– by Karen Bong
KUCHING, Oct 11: In Sarawak, it is absolutely fine with everybody when a Malay or Dayak uses chopsticks to eat. It is also all right when a Chinese or a Dayak uses his or her hand to eat.
This is our culture and unique way of life that must be preserved and protected at all cost because this continued acceptance and understanding among Sarawakians will be the basis to move forward, said Datuk Patinggi Abang Johari Tun Openg.
“But it is so different on the other side (West Malaysia). If a Malay uses chopsticks, you are finished… (you are) not Malay anymore. But here, Malay using chopsticks is still a Malay, Johari is still Johari,” he told an amused crowd when officiating at the closing ceremony of the Chinese Cultural Symposium at Thian Court in Crown Square here today.
The chief minister said even doing a simple task like laundry can become a complicated one in the peninsula, where the different races have to use different washing machines.
“The Malays use a different machine, Chinese different machine but OMO (a brand of washing detergent) doesn’t know the different machines. We do not have that different attitude. There, everything (is) ‘kacau’ (disturbing), so much so that the leaders cannot focus (and) every day talk about races only,” he said.
He reiterated that Sarawak must be insulated against divisive influences such as this from outside, as moderation in everything is the key to a successful future.
“Sarawak is popular because of the strong unity of her people. Everything is commonly shared, and there are no problems with religion, race and even education,” he pointed out.
Using the Unified Examination Certificate (UEC) as an example, Abang Johari said although the federal government had promised to recognise it, this promise had yet to be fulfilled.
He said the state did not want policies that are alien to the people.
“In Semenanjung, it is too extreme. We cannot allow such extreme elements to come here. We must be moderate. That’s why when we formed Malaysia, we have said that this is our culture, our rights, our language that we have to protect.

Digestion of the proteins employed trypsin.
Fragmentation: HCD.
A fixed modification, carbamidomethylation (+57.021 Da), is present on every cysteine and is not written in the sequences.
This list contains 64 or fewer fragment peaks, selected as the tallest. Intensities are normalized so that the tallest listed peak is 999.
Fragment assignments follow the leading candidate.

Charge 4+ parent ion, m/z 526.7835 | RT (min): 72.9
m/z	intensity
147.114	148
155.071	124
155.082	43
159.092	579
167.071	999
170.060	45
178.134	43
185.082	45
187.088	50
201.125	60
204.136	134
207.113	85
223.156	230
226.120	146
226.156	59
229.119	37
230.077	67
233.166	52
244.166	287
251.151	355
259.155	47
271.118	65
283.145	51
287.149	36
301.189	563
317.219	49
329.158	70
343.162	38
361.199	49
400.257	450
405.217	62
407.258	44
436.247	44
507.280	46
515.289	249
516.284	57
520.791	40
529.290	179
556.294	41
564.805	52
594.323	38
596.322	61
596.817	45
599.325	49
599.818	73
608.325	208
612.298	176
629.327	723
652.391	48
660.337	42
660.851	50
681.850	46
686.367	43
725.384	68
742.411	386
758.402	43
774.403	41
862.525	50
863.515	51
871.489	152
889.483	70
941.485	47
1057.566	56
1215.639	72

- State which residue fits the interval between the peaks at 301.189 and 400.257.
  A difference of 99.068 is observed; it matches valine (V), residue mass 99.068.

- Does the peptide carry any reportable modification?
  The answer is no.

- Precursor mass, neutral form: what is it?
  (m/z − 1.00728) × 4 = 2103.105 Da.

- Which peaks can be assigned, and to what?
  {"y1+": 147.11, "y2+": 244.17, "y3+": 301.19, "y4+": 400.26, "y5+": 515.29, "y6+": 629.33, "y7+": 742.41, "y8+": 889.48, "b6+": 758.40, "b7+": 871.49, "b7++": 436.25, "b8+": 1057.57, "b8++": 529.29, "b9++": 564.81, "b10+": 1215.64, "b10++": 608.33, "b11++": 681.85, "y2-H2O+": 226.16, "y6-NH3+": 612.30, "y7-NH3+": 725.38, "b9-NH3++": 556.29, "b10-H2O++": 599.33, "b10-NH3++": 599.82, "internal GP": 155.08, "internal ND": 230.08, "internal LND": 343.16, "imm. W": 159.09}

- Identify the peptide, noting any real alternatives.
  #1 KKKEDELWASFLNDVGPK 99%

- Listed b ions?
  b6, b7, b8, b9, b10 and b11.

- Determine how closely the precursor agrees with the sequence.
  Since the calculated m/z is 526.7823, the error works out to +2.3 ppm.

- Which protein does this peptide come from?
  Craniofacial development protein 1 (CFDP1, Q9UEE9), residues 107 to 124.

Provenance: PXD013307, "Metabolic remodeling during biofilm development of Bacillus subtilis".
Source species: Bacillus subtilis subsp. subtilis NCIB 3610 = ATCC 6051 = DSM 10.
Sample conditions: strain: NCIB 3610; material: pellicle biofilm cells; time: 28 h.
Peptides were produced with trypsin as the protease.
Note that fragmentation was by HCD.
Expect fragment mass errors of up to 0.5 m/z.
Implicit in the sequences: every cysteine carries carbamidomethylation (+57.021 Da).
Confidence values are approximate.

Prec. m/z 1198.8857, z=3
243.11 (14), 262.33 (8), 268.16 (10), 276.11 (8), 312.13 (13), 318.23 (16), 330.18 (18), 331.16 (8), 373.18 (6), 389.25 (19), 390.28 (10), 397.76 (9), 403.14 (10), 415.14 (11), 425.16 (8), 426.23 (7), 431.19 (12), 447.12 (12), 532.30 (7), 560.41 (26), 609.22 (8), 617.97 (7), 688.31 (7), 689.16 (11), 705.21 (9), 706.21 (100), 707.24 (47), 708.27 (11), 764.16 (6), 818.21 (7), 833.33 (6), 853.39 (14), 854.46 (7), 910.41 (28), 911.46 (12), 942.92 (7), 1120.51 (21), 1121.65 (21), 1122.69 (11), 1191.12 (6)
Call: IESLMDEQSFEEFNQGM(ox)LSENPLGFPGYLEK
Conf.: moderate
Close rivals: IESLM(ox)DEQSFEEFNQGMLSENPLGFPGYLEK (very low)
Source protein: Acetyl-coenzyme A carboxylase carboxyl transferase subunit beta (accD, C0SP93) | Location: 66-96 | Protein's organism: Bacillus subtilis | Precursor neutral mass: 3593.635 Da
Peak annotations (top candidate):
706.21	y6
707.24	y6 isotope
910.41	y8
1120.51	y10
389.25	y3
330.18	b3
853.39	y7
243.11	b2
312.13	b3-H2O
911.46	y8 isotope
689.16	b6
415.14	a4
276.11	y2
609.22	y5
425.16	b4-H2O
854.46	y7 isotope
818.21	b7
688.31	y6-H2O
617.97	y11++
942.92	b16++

“(The late Pehin Sri) Adenan (Satem) emphasised this, and I will continue to re-emphasise and speak on our values,” he assured.
Abang Johari also gave an assurance that his administration could run the state well.
“We can run Sarawak, don’t worry. Now that many projects have been cancelled, nevermind. You cancel it, I know how to run it,” he commented.
He, thus, pointed out the importance of Sarawak’s special rights as enshrined in the Malaysia Agreement 1963 (MA63), without which outsiders would have come over and it would be a problem.
“For instance, lawyers from West Malaysia cannot practise here as well as medical practitioners and other professions too. If they want to practise here, they have to get a licence from Sarawak. Similarly for the oil and gas industry, if you want to come here to find oil, you must obtain a licence from Sarawak; if not you cannot have that oil.
“As such, we must restore the rights of Sarawak, which have been eroded. Our rights are still there. The most important thing is we must protect ourselves and be united. Only Sarawakians can look after Sarawak,” he added.
Abang Johari pledged to continue assisting and supporting the diverse community in Sarawak, regardless whether they are Iban, Bidayuh, Malay or Melanau for ‘we are one family’.
“I am the chief minister of the Chinese, of the Bidayuh, of the Orang Ulu, of the Malay/Melanau and others. A chief minister must be fair. Everybody is their own kind, so that’s why we must protect our culture and insulate them from divisive policies,” he emphasised.
The symposium was organised by the Federation of Chinese Associations of Kuching, Samarahan and Serian Divisions in preparation for the Sarawak Cultural Symposium, a major cultural event organised by the Sarawak government once every five years, next month.
Abang Johari said the symposium served as a meeting point for people of all cultures and races in Sarawak to share their views, which will become the basis for the government in forming policies.
“This symposium is for us to evaluate successes and make adjustments due to changing times and the new generations. It is a reminder for us on what we should do moving forward, even though there may be shortcomings due to changing times, we make changes,” he added.
A highlight of the gathering was the handing over of the Chinese Culture Symposium’s resolutions and memorandum to the chief minister.
Among those present were Deputy Chief Minister Datuk Amar Douglas Uggah Embas, Minister of Local Government and Housing Datuk Dr Sim Kui Hian, Minister of Welfare, Community Wellbeing, Women, Family and Childhood Development Dato Sri Fatimah Abdullah, Assistant Minister for Tourism, Arts and Culture Datuk Lee Kim Shin, federation president Dato Richard Wee, Temenggong Tan Joo Phoi as well as Chinese community leaders. — DayakDaily